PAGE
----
Rule three is that Vancouver’s current planning decisions are almost entirely insulated from interference by city councilors and mayor. This does not mean unbridled power for planners (land use policy remains politically accountable), but it does allow for decisions in the long-term interest of the city to often prevail over the short-term needs of getting re-elected. Born of our geographic situation wedged between mountains and sea, Vancouver has had a historical legacy of relatively high-density living, taken to new heights by a political culture in which more people per block is thought to be a positive nearly as often as often as a negative.

Rule four has to do with one of the urban forces most difficult to discuss: race. While having immigrant and non-white population ratios comparable to New York, Toronto, and Los Angeles, Vancouver has escaped many of the striations and frictions that come with neighborhoods sorted by ethnicity. The shame of our city is not a racial ghetto, but a chemical one: indeed, the Downtown Eastside is one of Vancouver’s most multi-cultural, multi-racial neighborhoods, one linked by a culture and economy of drug dependency. The Downtown Eastside’s tragedy may well have been exaggerated by urban planning policies that have concentrated social housing and front-line poverty agencies in this district as densely as condo towers are concentrated only six or 10 blocks to the west.

Rule five has to do with the role that developers have in providing the social, cultural, and recreation infrastructure in new and renewed neighborhoods. For nearly 20 years, Vancouver has used a form of social bonus zoning, in which extra density in housing developments is granted in return for such public amenities as cultural facilities, parks, schools, and social housing. After resisting it at first, our development industry likes the current system, one where density is traded for a better public realm, because they find such investments increase the value of their projects.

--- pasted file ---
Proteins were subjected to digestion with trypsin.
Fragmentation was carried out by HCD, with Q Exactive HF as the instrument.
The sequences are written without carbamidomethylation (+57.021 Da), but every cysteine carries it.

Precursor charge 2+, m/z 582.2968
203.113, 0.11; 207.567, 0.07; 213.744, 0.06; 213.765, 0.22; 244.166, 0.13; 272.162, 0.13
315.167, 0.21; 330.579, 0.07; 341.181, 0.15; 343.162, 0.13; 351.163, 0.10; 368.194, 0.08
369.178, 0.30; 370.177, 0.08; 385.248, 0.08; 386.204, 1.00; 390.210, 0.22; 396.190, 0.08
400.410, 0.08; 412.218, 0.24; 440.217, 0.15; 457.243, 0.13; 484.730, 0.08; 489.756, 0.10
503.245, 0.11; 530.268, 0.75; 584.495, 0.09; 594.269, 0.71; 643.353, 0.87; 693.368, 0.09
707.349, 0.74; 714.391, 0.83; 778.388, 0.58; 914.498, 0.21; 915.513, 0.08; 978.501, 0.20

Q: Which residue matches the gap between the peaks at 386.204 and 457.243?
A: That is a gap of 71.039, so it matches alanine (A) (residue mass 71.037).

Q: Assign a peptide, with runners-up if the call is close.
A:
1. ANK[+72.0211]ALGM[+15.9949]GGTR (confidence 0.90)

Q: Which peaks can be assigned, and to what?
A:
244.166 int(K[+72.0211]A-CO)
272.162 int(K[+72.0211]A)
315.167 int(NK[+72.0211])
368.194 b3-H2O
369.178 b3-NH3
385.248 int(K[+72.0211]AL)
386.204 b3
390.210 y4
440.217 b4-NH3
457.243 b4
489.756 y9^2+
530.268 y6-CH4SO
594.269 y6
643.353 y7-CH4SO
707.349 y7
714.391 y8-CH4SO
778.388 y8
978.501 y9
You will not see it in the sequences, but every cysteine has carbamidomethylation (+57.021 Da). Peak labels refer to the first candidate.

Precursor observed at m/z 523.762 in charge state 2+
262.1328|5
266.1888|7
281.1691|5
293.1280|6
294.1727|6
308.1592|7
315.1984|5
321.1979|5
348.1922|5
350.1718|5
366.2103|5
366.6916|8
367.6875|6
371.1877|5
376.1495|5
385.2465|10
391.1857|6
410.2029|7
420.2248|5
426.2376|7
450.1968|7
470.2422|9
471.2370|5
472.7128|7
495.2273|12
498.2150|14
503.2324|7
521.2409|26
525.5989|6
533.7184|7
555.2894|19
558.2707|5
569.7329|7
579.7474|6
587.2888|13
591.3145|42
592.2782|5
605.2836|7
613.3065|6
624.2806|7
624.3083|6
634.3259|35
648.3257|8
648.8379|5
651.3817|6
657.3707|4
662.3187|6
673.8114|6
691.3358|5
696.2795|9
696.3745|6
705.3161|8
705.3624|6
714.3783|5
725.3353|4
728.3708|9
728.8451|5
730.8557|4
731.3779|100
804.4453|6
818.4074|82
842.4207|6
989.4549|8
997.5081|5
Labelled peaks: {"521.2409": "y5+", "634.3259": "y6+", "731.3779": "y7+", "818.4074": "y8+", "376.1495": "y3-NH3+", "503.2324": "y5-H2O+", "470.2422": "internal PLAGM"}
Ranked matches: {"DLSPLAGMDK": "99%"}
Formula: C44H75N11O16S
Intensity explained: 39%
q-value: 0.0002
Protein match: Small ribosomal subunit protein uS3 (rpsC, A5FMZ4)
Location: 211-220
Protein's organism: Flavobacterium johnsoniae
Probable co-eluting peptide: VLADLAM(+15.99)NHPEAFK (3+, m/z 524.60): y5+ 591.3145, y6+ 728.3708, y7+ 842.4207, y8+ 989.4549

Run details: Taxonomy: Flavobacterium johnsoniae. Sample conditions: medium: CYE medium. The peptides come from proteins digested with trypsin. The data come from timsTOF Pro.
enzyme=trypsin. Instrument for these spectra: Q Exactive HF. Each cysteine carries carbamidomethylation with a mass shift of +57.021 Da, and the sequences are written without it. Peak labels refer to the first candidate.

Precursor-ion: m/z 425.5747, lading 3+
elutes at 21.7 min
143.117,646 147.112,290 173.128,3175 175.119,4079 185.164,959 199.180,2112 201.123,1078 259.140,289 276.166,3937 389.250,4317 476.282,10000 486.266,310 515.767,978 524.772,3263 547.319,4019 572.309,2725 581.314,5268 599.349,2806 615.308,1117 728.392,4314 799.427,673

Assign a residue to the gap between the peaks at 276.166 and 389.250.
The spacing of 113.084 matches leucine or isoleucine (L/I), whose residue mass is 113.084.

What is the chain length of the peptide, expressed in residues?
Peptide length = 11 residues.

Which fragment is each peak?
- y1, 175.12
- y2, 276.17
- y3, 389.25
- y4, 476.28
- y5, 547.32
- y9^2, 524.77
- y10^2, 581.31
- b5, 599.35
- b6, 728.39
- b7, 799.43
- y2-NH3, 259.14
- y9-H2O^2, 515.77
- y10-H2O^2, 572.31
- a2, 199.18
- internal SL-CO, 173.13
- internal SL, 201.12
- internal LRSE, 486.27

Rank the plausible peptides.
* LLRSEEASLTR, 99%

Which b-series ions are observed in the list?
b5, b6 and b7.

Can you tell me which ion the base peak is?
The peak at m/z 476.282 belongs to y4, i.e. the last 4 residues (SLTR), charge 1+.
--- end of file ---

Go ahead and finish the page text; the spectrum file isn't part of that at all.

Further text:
Read more at ArchNewsNow.


Arty Condos III

Well, that didn't take long.... another win for Team Academic Starchitect!


Arty Condos II

The crystal ball strikes again -- no sooner do I comment on the trend in collectible academic architecture than The New York Times echoes me in an article on a new project in Vegas:

It also reflects a growing consciousness among developers that many people want to live in high-profile buildings.

"Buyers love that," said Bobby Baldwin, chief executive officer of Mirage Resorts. "They love the fact that they're living in a Rafael Viñoly building."

In New York, for example, the architects Richard Meier, Zaha Hadid, Steven Holl, Charles Gwathmey, Santiago Calatrava and Enrique Norten have recently added their designs to the skyline.

Ah yes, Steven Holl and Enrique Norten. Should have mentioned them yesterday as well. Neither has ever done a condo (in the US) , but it can only be a matter of time. Actually, I think Enrique has a few on the drawing boards...